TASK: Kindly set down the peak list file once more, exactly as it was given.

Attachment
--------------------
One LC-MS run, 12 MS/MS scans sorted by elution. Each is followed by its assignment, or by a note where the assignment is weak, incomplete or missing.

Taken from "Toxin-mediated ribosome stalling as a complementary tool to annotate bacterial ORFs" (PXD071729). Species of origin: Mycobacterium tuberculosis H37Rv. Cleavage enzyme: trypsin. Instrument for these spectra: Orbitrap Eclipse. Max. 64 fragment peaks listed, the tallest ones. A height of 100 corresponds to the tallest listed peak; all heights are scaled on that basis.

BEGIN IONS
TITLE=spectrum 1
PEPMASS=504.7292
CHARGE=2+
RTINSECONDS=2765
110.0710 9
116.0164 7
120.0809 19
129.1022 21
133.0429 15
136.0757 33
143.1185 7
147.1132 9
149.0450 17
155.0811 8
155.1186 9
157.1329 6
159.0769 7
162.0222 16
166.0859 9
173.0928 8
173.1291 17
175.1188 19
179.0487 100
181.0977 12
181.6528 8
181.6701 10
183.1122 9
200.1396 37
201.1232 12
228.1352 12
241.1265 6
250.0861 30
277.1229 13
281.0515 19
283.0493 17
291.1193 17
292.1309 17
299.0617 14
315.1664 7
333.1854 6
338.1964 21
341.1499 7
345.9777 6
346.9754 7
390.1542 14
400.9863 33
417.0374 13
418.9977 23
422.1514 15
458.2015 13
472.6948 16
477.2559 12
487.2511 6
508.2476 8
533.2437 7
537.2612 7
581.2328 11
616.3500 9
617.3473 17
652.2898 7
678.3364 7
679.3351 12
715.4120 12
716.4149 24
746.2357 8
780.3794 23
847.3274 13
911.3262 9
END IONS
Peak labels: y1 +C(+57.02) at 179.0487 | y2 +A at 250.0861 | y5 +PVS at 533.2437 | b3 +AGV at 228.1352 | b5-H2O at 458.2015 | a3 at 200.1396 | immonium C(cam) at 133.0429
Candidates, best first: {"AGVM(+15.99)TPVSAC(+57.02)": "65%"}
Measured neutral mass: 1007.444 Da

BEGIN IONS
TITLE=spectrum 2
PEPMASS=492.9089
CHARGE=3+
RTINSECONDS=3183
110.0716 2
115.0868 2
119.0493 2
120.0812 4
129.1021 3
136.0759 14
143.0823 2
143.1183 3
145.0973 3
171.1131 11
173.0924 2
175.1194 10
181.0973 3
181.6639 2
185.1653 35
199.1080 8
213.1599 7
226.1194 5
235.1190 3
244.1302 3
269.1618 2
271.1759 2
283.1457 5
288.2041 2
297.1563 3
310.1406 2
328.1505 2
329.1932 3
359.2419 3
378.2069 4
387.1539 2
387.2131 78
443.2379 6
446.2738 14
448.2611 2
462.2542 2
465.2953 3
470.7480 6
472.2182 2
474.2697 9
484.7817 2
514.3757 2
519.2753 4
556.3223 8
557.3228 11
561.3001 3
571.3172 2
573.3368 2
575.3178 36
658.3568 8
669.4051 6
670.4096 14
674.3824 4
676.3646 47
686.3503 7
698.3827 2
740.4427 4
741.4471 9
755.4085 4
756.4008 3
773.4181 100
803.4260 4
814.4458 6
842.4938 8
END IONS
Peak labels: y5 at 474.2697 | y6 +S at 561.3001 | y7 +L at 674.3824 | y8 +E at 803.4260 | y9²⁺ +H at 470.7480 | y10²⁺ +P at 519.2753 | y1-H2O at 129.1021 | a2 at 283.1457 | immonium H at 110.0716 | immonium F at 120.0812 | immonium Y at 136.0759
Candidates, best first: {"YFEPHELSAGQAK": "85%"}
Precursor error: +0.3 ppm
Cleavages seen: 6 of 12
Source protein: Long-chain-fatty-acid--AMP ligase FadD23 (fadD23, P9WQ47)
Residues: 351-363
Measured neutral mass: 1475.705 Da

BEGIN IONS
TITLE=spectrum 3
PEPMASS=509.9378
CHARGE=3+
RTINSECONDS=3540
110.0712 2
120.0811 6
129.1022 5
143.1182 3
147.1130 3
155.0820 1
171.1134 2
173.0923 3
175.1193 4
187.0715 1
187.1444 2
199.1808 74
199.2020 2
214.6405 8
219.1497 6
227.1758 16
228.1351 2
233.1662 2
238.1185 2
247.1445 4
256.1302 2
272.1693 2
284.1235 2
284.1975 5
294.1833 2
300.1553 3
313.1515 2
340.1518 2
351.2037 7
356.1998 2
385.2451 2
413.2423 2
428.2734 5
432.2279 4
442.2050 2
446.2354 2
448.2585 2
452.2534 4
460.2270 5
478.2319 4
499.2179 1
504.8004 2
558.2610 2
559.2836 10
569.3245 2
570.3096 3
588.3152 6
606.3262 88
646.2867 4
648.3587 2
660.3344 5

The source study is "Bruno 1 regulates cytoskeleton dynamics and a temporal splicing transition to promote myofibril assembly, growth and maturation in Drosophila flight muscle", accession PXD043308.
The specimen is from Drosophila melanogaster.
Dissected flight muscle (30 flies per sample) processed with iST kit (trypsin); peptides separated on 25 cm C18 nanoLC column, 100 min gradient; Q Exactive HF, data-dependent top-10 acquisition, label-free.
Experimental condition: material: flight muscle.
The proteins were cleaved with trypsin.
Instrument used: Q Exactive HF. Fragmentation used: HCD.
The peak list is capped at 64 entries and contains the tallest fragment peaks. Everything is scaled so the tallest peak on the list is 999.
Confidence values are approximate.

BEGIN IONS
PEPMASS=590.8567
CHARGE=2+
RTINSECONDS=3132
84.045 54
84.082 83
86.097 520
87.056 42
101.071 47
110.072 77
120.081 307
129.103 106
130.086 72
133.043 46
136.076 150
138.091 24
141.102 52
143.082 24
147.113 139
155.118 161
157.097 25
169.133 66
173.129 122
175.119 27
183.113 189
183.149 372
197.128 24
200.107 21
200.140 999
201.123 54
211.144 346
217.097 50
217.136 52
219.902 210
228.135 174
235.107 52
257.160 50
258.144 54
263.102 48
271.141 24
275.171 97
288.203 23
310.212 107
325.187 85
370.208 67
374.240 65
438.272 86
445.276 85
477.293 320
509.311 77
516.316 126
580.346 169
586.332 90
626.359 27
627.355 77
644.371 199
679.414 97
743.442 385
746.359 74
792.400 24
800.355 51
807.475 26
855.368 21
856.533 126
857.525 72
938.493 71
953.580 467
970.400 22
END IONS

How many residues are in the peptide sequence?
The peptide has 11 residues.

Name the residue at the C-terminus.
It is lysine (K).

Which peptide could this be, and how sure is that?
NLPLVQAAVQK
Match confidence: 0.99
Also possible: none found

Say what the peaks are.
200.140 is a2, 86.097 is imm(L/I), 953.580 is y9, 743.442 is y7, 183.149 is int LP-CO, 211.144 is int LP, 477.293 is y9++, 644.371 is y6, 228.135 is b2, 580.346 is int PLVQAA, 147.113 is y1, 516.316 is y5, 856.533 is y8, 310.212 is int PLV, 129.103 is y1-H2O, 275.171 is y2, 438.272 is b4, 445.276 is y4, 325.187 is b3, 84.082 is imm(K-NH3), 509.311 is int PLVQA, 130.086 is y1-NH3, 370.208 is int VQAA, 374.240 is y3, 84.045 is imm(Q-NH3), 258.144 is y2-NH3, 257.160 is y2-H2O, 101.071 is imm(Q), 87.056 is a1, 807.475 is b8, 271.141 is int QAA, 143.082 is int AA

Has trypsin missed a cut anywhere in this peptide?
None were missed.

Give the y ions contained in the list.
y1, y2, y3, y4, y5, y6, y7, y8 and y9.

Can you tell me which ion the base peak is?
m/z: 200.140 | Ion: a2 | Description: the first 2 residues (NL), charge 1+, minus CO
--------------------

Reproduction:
One LC-MS run, 12 MS/MS scans sorted by elution. Each is followed by its assignment, or by a note where the assignment is weak, incomplete or missing.

Taken from "Toxin-mediated ribosome stalling as a complementary tool to annotate bacterial ORFs" (PXD071729). Species of origin: Mycobacterium tuberculosis H37Rv. Cleavage enzyme: trypsin. Instrument for these spectra: Orbitrap Eclipse. Max. 64 fragment peaks listed, the tallest ones. A height of 100 corresponds to the tallest listed peak; all heights are scaled on that basis.

BEGIN IONS
TITLE=spectrum 1
PEPMASS=504.7292
CHARGE=2+
RTINSECONDS=2765
110.0710 9
116.0164 7
120.0809 19
129.1022 21
133.0429 15
136.0757 33
143.1185 7
147.1132 9
149.0450 17
155.0811 8
155.1186 9
157.1329 6
159.0769 7
162.0222 16
166.0859 9
173.0928 8
173.1291 17
175.1188 19
179.0487 100
181.0977 12
181.6528 8
181.6701 10
183.1122 9
200.1396 37
201.1232 12
228.1352 12
241.1265 6
250.0861 30
277.1229 13
281.0515 19
283.0493 17
291.1193 17
292.1309 17
299.0617 14
315.1664 7
333.1854 6
338.1964 21
341.1499 7
345.9777 6
346.9754 7
390.1542 14
400.9863 33
417.0374 13
418.9977 23
422.1514 15
458.2015 13
472.6948 16
477.2559 12
487.2511 6
508.2476 8
533.2437 7
537.2612 7
581.2328 11
616.3500 9
617.3473 17
652.2898 7
678.3364 7
679.3351 12
715.4120 12
716.4149 24
746.2357 8
780.3794 23
847.3274 13
911.3262 9
END IONS
Peak labels: y1 +C(+57.02) at 179.0487 | y2 +A at 250.0861 | y5 +PVS at 533.2437 | b3 +AGV at 228.1352 | b5-H2O at 458.2015 | a3 at 200.1396 | immonium C(cam) at 133.0429
Candidates, best first: {"AGVM(+15.99)TPVSAC(+57.02)": "65%"}
Measured neutral mass: 1007.444 Da

BEGIN IONS
TITLE=spectrum 2
PEPMASS=492.9089
CHARGE=3+
RTINSECONDS=3183
110.0716 2
115.0868 2
119.0493 2
120.0812 4
129.1021 3
136.0759 14
143.0823 2
143.1183 3
145.0973 3
171.1131 11
173.0924 2
175.1194 10
181.0973 3
181.6639 2
185.1653 35
199.1080 8
213.1599 7
226.1194 5
235.1190 3
244.1302 3
269.1618 2
271.1759 2
283.1457 5
288.2041 2
297.1563 3
310.1406 2
328.1505 2
329.1932 3
359.2419 3
378.2069 4
387.1539 2
387.2131 78
443.2379 6
446.2738 14
448.2611 2
462.2542 2
465.2953 3
470.7480 6
472.2182 2
474.2697 9
484.7817 2
514.3757 2
519.2753 4
556.3223 8
557.3228 11
561.3001 3
571.3172 2
573.3368 2
575.3178 36
658.3568 8
669.4051 6
670.4096 14
674.3824 4
676.3646 47
686.3503 7
698.3827 2
740.4427 4
741.4471 9
755.4085 4
756.4008 3
773.4181 100
803.4260 4
814.4458 6
842.4938 8
END IONS
Peak labels: y5 at 474.2697 | y6 +S at 561.3001 | y7 +L at 674.3824 | y8 +E at 803.4260 | y9²⁺ +H at 470.7480 | y10²⁺ +P at 519.2753 | y1-H2O at 129.1021 | a2 at 283.1457 | immonium H at 110.0716 | immonium F at 120.0812 | immonium Y at 136.0759
Candidates, best first: {"YFEPHELSAGQAK": "85%"}
Precursor error: +0.3 ppm
Cleavages seen: 6 of 12
Source protein: Long-chain-fatty-acid--AMP ligase FadD23 (fadD23, P9WQ47)
Residues: 351-363
Measured neutral mass: 1475.705 Da

BEGIN IONS
TITLE=spectrum 3
PEPMASS=509.9378
CHARGE=3+
RTINSECONDS=3540
110.0712 2
120.0811 6
129.1022 5
143.1182 3
147.1130 3
155.0820 1
171.1134 2
173.0923 3
175.1193 4
187.0715 1
187.1444 2
199.1808 74
199.2020 2
214.6405 8
219.1497 6
227.1758 16
228.1351 2
233.1662 2
238.1185 2
247.1445 4
256.1302 2
272.1693 2
284.1235 2
284.1975 5
294.1833 2
300.1553 3
313.1515 2
340.1518 2
351.2037 7
356.1998 2
385.2451 2
413.2423 2
428.2734 5
432.2279 4
442.2050 2
446.2354 2
448.2585 2
452.2534 4
460.2270 5
478.2319 4
499.2179 1
504.8004 2
558.2610 2
559.2836 10
569.3245 2
570.3096 3
588.3152 6
606.3262 88
646.2867 4
648.3587 2
660.3344 5

The source study is "Bruno 1 regulates cytoskeleton dynamics and a temporal splicing transition to promote myofibril assembly, growth and maturation in Drosophila flight muscle", accession PXD043308.
The specimen is from Drosophila melanogaster.
Dissected flight muscle (30 flies per sample) processed with iST kit (trypsin); peptides separated on 25 cm C18 nanoLC column, 100 min gradient; Q Exactive HF, data-dependent top-10 acquisition, label-free.
Experimental condition: material: flight muscle.
The proteins were cleaved with trypsin.
Instrument used: Q Exactive HF. Fragmentation used: HCD.
The peak list is capped at 64 entries and contains the tallest fragment peaks. Everything is scaled so the tallest peak on the list is 999.
Confidence values are approximate.

BEGIN IONS
PEPMASS=590.8567
CHARGE=2+
RTINSECONDS=3132
84.045 54
84.082 83
86.097 520
87.056 42
101.071 47
110.072 77
120.081 307
129.103 106
130.086 72
133.043 46
136.076 150
138.091 24
141.102 52
143.082 24
147.113 139
155.118 161
157.097 25
169.133 66
173.129 122
175.119 27
183.113 189
183.149 372
197.128 24
200.107 21
200.140 999
201.123 54
211.144 346
217.097 50
217.136 52
219.902 210
228.135 174
235.107 52
257.160 50
258.144 54
263.102 48
271.141 24
275.171 97
288.203 23
310.212 107
325.187 85
370.208 67
374.240 65
438.272 86
445.276 85
477.293 320
509.311 77
516.316 126
580.346 169
586.332 90
626.359 27
627.355 77
644.371 199
679.414 97
743.442 385
746.359 74
792.400 24
800.355 51
807.475 26
855.368 21
856.533 126
857.525 72
938.493 71
953.580 467
970.400 22
END IONS

How many residues are in the peptide sequence?
The peptide has 11 residues.

Name the residue at the C-terminus.
It is lysine (K).

Which peptide could this be, and how sure is that?
NLPLVQAAVQK
Match confidence: 0.99
Also possible: none found

Say what the peaks are.
200.140 is a2, 86.097 is imm(L/I), 953.580 is y9, 743.442 is y7, 183.149 is int LP-CO, 211.144 is int LP, 477.293 is y9++, 644.371 is y6, 228.135 is b2, 580.346 is int PLVQAA, 147.113 is y1, 516.316 is y5, 856.533 is y8, 310.212 is int PLV, 129.103 is y1-H2O, 275.171 is y2, 438.272 is b4, 445.276 is y4, 325.187 is b3, 84.082 is imm(K-NH3), 509.311 is int PLVQA, 130.086 is y1-NH3, 370.208 is int VQAA, 374.240 is y3, 84.045 is imm(Q-NH3), 258.144 is y2-NH3, 257.160 is y2-H2O, 101.071 is imm(Q), 87.056 is a1, 807.475 is b8, 271.141 is int QAA, 143.082 is int AA

Has trypsin missed a cut anywhere in this peptide?
None were missed.

Give the y ions contained in the list.
y1, y2, y3, y4, y5, y6, y7, y8 and y9.

Can you tell me which ion the base peak is?
m/z: 200.140 | Ion: a2 | Description: the first 2 residues (NL), charge 1+, minus CO